The next day in school someone came by to take pictures of everyone in the play.
“Everyone, follow Mr. Jason Aparatclick to the auditorium.” Rabbi Daniziger shepherded us out of the classroom. “There will be signs there for each role in the play. Hold the sign with the title for your role and smile for the camera.”
Everyone ran into the gym and found the appropriate signs.
“Excuse me, Meir Berkstein!” Rabbi Danziger snapped his finger at someone pulling his own ears with a goofy grin as the camera flashed in his direction. “These pictures will be seen by everyone in the entire community. Is that the face you’d like to be remembered by?”
Meir promptly let his ears snap back into place and dropped the crazy smile.
Finally, it was my turn. I grinned for the camera and proudly held my sign.
“You’re going to be great,” Shua said to me as we made our way back to the class. “I can’t wait until the rehearsal.”
“Thanks!” I smiled. “Me too!”
Rehearsal came before we knew it. Dressed up in our awesome costumes, we really looked the part. I spun around the stage with my staff, rattling off the lines I had practiced with Shua. Then Makkas Arov came and the stage lights darkened. From behind the curtains bounded 15 animals. Lions and tigers and bears and — well, you get the point.
“Cut! Why is our monkey doing the kazatzka dance?” Rabbi Danziger did not look pleased.
The dancing monkey pulled off his face mask. It was Meir Berkstein.
“I thought I should improvise. Weren’t the monkeys happy they got to punish the Mitzrim?”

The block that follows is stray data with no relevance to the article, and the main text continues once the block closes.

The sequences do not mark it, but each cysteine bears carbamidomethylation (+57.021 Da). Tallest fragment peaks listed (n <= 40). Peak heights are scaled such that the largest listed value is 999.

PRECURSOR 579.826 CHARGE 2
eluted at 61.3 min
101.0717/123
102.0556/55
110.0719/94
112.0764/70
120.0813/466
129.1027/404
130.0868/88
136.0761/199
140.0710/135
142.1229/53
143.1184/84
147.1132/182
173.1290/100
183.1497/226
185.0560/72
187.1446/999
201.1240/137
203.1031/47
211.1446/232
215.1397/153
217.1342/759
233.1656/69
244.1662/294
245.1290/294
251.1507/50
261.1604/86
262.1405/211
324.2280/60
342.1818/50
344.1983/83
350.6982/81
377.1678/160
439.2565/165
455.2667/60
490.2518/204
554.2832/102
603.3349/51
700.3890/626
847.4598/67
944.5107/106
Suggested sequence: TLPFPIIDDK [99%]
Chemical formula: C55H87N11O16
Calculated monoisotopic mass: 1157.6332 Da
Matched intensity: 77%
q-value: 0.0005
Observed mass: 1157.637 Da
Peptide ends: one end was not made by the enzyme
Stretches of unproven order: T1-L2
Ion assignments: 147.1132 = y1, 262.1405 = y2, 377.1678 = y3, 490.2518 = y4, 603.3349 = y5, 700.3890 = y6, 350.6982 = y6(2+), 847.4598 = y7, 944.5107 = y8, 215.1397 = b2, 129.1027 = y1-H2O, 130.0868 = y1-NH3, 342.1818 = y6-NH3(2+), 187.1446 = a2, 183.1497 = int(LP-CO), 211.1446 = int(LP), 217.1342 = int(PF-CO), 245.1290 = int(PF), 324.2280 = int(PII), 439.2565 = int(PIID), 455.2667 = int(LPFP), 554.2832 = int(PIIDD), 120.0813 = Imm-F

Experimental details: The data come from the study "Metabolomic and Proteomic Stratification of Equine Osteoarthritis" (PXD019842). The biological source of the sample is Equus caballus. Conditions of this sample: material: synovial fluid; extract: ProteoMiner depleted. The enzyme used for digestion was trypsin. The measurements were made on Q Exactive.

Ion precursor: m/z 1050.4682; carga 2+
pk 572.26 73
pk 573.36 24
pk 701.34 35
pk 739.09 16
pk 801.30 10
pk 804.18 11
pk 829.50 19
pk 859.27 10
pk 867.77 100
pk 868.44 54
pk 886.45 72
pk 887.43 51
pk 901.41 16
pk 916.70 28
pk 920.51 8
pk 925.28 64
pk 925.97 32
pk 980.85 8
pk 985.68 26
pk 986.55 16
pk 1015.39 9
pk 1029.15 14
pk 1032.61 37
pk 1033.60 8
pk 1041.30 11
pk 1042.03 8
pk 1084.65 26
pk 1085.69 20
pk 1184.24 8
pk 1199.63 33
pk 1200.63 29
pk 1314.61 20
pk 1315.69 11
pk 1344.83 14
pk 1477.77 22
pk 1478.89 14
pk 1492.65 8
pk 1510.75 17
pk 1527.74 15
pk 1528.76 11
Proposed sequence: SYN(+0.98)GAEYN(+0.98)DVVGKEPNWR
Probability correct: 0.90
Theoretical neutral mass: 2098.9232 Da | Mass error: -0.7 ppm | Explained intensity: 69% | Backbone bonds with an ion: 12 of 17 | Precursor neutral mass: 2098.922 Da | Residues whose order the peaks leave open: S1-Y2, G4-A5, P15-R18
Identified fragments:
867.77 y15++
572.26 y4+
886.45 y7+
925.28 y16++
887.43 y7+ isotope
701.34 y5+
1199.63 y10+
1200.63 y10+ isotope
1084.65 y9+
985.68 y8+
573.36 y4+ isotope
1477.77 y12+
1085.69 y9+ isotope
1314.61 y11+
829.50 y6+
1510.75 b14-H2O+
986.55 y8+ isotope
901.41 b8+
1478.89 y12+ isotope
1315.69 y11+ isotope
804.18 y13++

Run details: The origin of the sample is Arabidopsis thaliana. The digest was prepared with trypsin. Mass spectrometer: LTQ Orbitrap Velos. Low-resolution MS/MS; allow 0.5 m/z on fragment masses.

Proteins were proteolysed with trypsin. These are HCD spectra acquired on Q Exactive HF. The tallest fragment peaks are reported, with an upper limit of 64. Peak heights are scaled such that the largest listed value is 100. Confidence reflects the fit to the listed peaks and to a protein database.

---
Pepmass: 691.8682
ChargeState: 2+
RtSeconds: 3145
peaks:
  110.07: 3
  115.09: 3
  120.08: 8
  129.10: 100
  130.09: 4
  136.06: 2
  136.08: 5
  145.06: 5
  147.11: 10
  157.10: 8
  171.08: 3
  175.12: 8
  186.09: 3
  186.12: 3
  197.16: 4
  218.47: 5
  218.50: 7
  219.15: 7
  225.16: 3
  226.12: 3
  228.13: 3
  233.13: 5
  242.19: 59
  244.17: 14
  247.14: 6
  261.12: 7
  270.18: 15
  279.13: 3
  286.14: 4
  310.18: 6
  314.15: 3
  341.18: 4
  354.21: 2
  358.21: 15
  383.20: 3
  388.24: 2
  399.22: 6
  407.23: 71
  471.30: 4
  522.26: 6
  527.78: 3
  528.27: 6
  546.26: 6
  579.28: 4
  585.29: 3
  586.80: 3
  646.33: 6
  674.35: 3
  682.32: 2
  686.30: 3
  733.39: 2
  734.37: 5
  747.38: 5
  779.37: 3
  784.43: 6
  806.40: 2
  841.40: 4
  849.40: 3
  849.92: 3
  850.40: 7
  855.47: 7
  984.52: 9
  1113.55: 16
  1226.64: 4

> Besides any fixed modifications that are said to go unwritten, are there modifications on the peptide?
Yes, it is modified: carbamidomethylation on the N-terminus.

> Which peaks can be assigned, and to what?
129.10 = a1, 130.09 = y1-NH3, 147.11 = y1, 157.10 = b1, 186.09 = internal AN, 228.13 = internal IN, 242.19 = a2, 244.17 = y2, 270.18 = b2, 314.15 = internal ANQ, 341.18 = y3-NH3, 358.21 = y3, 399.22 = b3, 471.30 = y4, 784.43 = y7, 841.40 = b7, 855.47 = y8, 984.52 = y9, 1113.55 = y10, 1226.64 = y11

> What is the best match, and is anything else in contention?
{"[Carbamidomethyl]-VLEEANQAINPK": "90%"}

“Meir, please, stick to the script.”
“I’m shmoiling in this suit. Can’t a bear get a break?” The polar bear raised his fluffy paws.
“And I’m thirsty,” the lion moaned.
“Fine, fine. Everyone, take a five-minute break and then we’ll meet back on the stage.”
I spotted the gorilla and ran over to give him a hug.
“Nice job, Shua! That was awesome! I loved the way you improvised and teamed up with the giant squid!”
The gorilla took its mask off and it wasn’t Shua underneath.
“I’m over here.”
I turned and saw a lonely hippo struggling to get unzippered.
“Oops! Sorry, Shua!”
I bounded over and helped Shua out.
“Good job, Shua!”
Shua shook his head sadly.
“I’m serious, you did great.”
“They gave the animal roles to the kids who couldn’t act. All we have to do is stumble around the stage while the sound effects are played. We literally do nothing, and no one even sees who we are.”
“But isn’t that better? I know you hate crowds and everything…”
“I’m shy, but who wants to be invisible?” Shua whispered.
“Sorry. I didn’t mean to offend you. I just thought…”
“That I didn’t care? Yeah, that’s what everyone assumes.”
I didn’t know what to say.
The day of the play arrived. Trembling with excitement, I hopped onto my bike and began to peddle to school.
“Yanky, hold on!”
My mother sprinted out the front door.
“Don’t you remember what I said about the rain? It’s going to pour any second. You’ll be soaked!”
“No worries.” I tapped the staff sticking out of my backpack. “I’m Moshe Rabbeinu, remember? I can handle it.”
“Well, here’s a poncho just in case.” My mother chuckled. “Once the babysitter finally gets here, I’ll drive right over so that I can watch the play!”
“Thanks, Mommy! Bye!”
I was off. After two blocks the sky lit up with lightning bolts and it began to rain furiously. I blinked the rain from my eyes and struggled to keep my wheels from sliding across the slippery pavement. Down a hill I went, my fingers tensed around the brakes.